The age of the internet has influenced the growth of local comedy in a great way, creating space and opportunities for what had been hidden talents in the country.
By Kennedy Nyavaya
Characters like Mukadota, Mutirowafanza and Paraffin, among others that were a hit on the small screen prime time viewing in the 90s, are long gone but new media has ushered in a new generation.
Instead of having to go for auditions to act in some sitcom on the nation’s sole television channel, aspiring jesters have resorted to shooting short skits which they circulate through social media.
However, while some have created names and reaped big, others lost their mojo almost as fast as they gained it.
Names like Uncle Richie of the Zvirikumbofamba Sei fame and Baba Tencen quickly come to mind when we talk of names that either faded into thin air, or are on their way down the drain.
With phones with good cameras now being essentially the only tool needed for one to establish a career, artists’ only headache is how to remain famous and realise profit off their efforts.
Award-winning stand-up comedian who also features on skits, Victor Mpofu, better known as Doc Vikela, said there was need to understand that comedy is serious business, just like any other art.
“Art is not a one-day thing because I started over seven years ago but only began getting the benefits two years ago after consistent hard work,” Doc Vikela told The Standard Style.
“It is not an easy business because it forces you to outgrow your last joke and at the end of the day, one really needs to put in extra work to be taken seriously.”
He attributed the influx of skit comedians to the socio-economic hardships in the country.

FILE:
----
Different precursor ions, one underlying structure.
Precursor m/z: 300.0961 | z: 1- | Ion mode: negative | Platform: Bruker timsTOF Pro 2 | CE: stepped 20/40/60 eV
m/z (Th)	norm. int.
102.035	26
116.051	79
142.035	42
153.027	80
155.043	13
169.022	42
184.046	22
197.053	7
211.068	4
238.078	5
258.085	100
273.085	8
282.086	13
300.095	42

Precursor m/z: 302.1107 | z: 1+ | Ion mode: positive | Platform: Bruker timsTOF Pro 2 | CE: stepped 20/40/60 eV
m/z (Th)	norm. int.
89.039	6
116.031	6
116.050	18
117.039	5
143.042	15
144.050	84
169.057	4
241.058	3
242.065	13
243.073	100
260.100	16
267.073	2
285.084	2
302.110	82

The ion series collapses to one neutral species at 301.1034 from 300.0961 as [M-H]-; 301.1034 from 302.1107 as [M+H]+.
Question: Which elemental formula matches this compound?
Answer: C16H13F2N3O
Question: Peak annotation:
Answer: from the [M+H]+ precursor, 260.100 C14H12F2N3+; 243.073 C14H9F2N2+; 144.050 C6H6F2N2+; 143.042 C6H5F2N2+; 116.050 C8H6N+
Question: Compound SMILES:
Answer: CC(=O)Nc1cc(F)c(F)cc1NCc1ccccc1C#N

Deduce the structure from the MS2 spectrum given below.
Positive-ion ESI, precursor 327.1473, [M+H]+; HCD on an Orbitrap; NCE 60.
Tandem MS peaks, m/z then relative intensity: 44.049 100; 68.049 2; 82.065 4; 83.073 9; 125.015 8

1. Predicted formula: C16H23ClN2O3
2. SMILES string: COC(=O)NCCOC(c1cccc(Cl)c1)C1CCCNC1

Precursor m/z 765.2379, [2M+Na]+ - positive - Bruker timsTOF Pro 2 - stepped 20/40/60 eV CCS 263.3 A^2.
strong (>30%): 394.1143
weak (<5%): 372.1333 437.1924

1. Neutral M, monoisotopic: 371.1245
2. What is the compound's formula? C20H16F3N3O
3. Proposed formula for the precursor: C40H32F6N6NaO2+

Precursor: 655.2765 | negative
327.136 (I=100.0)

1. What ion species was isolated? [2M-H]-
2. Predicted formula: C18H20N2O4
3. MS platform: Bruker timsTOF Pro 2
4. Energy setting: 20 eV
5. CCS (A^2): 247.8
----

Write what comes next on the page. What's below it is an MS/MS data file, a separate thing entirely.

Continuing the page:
“The current economic situation is leading people into coming up with most of these jokes and for one to say they are now a comedian after getting a couple of views online, it may be misleading,” he said.
True to his sentiments, some jokers who ended up famous without intent after their videos got a lot of views were convinced that they could pursue the newly found “talent”.
Accomplished comedian Carl Joshua Ncube also weighed in, saying comics who aired their material for free online needed to understand that there was a difference between what they were doing and actually pursuing a career in comedy.
“There is a difference between posting videos online for people to watch for free and actually hosting a comedy show like I do because the first method is not sustainable.
“This is the reason why most people who post their acts online find it hard to have a transition to the stage and usually that is where their fame is lost because a stage performance follows a trend, which takes years,” he said.
“If one’s video goes viral online, it does not mean they are now a stand-up comedian because the transition may be too hard and could lead to loss of fame,” added Ncube.
While online productions are fast superseding local television content, most of the characters are failing to maintain the influence off the cyber space.
In between the views and likes, however, relevance remains a major goal for the serious players hoping for a career in the industry.